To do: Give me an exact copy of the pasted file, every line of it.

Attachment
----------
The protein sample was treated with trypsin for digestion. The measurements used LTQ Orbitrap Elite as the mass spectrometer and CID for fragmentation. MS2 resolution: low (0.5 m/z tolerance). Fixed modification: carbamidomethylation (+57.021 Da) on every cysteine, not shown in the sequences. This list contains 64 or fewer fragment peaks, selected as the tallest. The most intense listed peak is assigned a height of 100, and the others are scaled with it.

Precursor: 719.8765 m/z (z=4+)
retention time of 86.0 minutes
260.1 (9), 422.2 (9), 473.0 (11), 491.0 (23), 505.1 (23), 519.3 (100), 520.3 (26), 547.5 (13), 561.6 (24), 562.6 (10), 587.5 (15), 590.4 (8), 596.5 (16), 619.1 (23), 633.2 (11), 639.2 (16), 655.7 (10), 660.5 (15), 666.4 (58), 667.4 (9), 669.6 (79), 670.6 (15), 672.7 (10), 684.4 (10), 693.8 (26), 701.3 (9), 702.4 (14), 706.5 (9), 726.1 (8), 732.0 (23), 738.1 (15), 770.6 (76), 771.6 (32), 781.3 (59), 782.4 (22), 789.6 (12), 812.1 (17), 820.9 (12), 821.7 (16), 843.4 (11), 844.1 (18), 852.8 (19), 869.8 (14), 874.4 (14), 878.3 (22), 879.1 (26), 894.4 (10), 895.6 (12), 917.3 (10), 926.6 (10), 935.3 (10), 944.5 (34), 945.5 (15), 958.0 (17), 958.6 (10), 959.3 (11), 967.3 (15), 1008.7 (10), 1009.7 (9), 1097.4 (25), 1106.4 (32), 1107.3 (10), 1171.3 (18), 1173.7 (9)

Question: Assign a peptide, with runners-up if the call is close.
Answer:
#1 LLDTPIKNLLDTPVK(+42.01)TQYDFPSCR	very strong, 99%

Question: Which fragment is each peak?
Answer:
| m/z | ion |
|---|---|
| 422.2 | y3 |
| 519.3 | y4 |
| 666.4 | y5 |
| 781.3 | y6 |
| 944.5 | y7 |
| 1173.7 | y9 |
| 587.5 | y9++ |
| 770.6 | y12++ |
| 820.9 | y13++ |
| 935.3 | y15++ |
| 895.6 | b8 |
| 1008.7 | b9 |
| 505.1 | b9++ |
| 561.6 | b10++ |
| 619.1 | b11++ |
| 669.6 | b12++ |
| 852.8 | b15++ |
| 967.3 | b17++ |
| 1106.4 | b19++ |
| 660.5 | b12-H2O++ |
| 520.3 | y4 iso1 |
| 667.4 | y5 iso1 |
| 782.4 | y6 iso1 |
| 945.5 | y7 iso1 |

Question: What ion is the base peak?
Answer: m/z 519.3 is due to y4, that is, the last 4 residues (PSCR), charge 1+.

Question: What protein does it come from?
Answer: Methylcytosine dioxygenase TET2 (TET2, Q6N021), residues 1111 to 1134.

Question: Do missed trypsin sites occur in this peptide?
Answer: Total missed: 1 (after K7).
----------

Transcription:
The protein sample was treated with trypsin for digestion. The measurements used LTQ Orbitrap Elite as the mass spectrometer and CID for fragmentation. MS2 resolution: low (0.5 m/z tolerance). Fixed modification: carbamidomethylation (+57.021 Da) on every cysteine, not shown in the sequences. This list contains 64 or fewer fragment peaks, selected as the tallest. The most intense listed peak is assigned a height of 100, and the others are scaled with it.

Precursor: 719.8765 m/z (z=4+)
retention time of 86.0 minutes
260.1 (9), 422.2 (9), 473.0 (11), 491.0 (23), 505.1 (23), 519.3 (100), 520.3 (26), 547.5 (13), 561.6 (24), 562.6 (10), 587.5 (15), 590.4 (8), 596.5 (16), 619.1 (23), 633.2 (11), 639.2 (16), 655.7 (10), 660.5 (15), 666.4 (58), 667.4 (9), 669.6 (79), 670.6 (15), 672.7 (10), 684.4 (10), 693.8 (26), 701.3 (9), 702.4 (14), 706.5 (9), 726.1 (8), 732.0 (23), 738.1 (15), 770.6 (76), 771.6 (32), 781.3 (59), 782.4 (22), 789.6 (12), 812.1 (17), 820.9 (12), 821.7 (16), 843.4 (11), 844.1 (18), 852.8 (19), 869.8 (14), 874.4 (14), 878.3 (22), 879.1 (26), 894.4 (10), 895.6 (12), 917.3 (10), 926.6 (10), 935.3 (10), 944.5 (34), 945.5 (15), 958.0 (17), 958.6 (10), 959.3 (11), 967.3 (15), 1008.7 (10), 1009.7 (9), 1097.4 (25), 1106.4 (32), 1107.3 (10), 1171.3 (18), 1173.7 (9)

Question: Assign a peptide, with runners-up if the call is close.
Answer:
#1 LLDTPIKNLLDTPVK(+42.01)TQYDFPSCR	very strong, 99%

Question: Which fragment is each peak?
Answer:
| m/z | ion |
|---|---|
| 422.2 | y3 |
| 519.3 | y4 |
| 666.4 | y5 |
| 781.3 | y6 |
| 944.5 | y7 |
| 1173.7 | y9 |
| 587.5 | y9++ |
| 770.6 | y12++ |
| 820.9 | y13++ |
| 935.3 | y15++ |
| 895.6 | b8 |
| 1008.7 | b9 |
| 505.1 | b9++ |
| 561.6 | b10++ |
| 619.1 | b11++ |
| 669.6 | b12++ |
| 852.8 | b15++ |
| 967.3 | b17++ |
| 1106.4 | b19++ |
| 660.5 | b12-H2O++ |
| 520.3 | y4 iso1 |
| 667.4 | y5 iso1 |
| 782.4 | y6 iso1 |
| 945.5 | y7 iso1 |

Question: What ion is the base peak?
Answer: m/z 519.3 is due to y4, that is, the last 4 residues (PSCR), charge 1+.

Question: What protein does it come from?
Answer: Methylcytosine dioxygenase TET2 (TET2, Q6N021), residues 1111 to 1134.

Question: Do missed trypsin sites occur in this peptide?
Answer: Total missed: 1 (after K7).